Hopefully, by next week we will pay one month from November FAAC to teachers while our 67 MDAs will be up to date, including November salary.
With regards to pensions, we still have as much 8 months outstanding as state pensioners last received February 2017 payments. The government is determined to redress this situation and hopefully we will receive the promised Paris Club refunds in time to ensure that this December our pensioners and teachers join MDAs in being up to date with salaries.
Yet it is important to note that some of the pension outstanding are from 1999 to 2007 era, as recently confirmed by our pension association President via a publication in the Sun Newspapers of 1st July 2017. Part of the report from Sun Newspapers read as follows:
“Rising from a meeting at Umuahia Sub-Treasury Hall, the pensioners outlined debts owed as pension harmonisation arrears, five and half years pension arrears to retired primary school teachers from June 2002 to August 2007 and gratuities which had been outstanding since 1999.” (https://www.google.com/…/abia-pensioners-beg-ikpeazu-o…/amp/)
Health Management Board (HMB) is a parastatal of Government that is ordinarily expected to deliver revenue. While HMB receives subventions from government the last payment to the workers was for May 2017. That means we have 5 months outstanding as at today.
Workers at Health Management Board (HMB) are expected to benefit from the prudent deployment of the expected Paris Club inflow.
The good news is that Aba General Hospital is set to resume full medical services to residents and visitors of the commercial nerve centre of the state following quiet restructuring efforts by the current members of HMB. Some units are already back to rendering medical services.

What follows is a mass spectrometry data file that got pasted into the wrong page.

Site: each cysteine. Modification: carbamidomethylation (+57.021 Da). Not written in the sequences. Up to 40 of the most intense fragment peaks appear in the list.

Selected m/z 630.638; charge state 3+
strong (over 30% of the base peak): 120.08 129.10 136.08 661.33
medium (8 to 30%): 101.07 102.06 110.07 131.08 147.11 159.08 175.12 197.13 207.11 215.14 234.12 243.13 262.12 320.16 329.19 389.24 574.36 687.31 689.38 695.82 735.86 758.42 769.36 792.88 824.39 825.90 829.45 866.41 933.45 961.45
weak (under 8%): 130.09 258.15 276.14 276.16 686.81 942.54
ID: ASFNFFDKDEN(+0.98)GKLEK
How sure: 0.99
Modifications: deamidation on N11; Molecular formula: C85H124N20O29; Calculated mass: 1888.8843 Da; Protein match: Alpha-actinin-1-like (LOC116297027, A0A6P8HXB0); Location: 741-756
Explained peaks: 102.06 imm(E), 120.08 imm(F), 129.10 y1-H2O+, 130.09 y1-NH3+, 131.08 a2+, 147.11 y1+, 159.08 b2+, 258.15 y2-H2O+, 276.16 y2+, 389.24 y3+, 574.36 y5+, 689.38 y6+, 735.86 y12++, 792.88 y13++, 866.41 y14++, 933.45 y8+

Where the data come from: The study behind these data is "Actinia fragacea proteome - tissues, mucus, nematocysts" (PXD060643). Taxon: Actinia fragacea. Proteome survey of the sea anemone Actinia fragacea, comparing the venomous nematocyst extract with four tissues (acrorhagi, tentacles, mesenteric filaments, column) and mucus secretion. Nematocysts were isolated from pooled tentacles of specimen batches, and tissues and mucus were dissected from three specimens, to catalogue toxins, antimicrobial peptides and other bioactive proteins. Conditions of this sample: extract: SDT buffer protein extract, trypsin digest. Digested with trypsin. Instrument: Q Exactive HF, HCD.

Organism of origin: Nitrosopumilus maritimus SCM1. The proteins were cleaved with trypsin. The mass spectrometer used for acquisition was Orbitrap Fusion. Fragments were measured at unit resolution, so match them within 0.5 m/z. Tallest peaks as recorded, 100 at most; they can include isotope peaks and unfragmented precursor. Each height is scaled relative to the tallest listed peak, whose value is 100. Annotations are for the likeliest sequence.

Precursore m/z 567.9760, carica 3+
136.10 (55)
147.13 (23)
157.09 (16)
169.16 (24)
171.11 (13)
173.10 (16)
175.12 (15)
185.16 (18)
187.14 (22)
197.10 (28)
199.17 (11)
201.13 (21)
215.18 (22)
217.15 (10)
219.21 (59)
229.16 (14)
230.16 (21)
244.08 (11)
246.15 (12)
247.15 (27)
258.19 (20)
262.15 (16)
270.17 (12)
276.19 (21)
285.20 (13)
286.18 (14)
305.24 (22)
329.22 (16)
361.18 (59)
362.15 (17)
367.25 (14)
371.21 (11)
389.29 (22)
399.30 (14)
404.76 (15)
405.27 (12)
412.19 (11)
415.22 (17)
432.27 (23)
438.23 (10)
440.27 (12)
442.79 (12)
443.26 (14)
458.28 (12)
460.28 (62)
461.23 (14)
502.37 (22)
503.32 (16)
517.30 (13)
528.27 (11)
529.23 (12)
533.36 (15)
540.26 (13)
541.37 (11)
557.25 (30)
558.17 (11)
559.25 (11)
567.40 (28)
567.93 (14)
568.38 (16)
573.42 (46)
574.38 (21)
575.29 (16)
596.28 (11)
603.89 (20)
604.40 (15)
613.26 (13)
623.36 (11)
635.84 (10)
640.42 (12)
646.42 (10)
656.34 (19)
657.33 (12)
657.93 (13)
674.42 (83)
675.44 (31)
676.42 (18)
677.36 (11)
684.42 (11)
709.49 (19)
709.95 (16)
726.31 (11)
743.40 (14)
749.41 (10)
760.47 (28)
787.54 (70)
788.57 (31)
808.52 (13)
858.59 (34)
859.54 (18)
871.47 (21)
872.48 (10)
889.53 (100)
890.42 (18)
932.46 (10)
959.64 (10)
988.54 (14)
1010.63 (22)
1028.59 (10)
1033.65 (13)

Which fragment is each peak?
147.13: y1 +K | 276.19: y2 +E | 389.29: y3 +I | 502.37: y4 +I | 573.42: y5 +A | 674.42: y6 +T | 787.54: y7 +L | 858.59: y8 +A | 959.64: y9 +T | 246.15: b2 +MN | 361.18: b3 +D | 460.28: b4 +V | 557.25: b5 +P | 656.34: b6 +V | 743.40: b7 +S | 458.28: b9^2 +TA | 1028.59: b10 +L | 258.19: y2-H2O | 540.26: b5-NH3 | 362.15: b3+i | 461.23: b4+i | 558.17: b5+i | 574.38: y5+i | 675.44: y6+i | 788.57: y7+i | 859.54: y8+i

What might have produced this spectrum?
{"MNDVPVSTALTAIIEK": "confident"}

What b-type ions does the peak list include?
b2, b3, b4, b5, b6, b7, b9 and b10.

Meanwhile workers at Abia State University Teaching Hospital (ABSUTH) are set to call off their strike following meetings held with the government. It should be recalled that when the Ikpeazu administration came on board ABSUTH workers had 11 months outstanding which the government settled.
The wage bill of the workers at ABSUTH is by far heavier than that of equivalent institutions in the South East region. Especially that of non medical staff, even as revenue receipts from ABSUTH continues to dwindle to ridiculous levels.
Thankfully the authorities of ABSUTH have agreed to review the lopsided wage bill this month as a prelude to sorting out other outstanding.
The bottom line remains that while 66 MDAs out of 67 that make up our core civil service are up to date on salaries, we still have challenges with teachers, HMB, ABSUTH, Abiapoly and LGAs. Those challenges will be met and overcome while still delivering on key programs of the government outside wages of 38,000 workers.
Our expectation is that we will use the 3rd tranche of Paris Club refund to as much as possible pay teachers, pensioners and others with salary outstanding.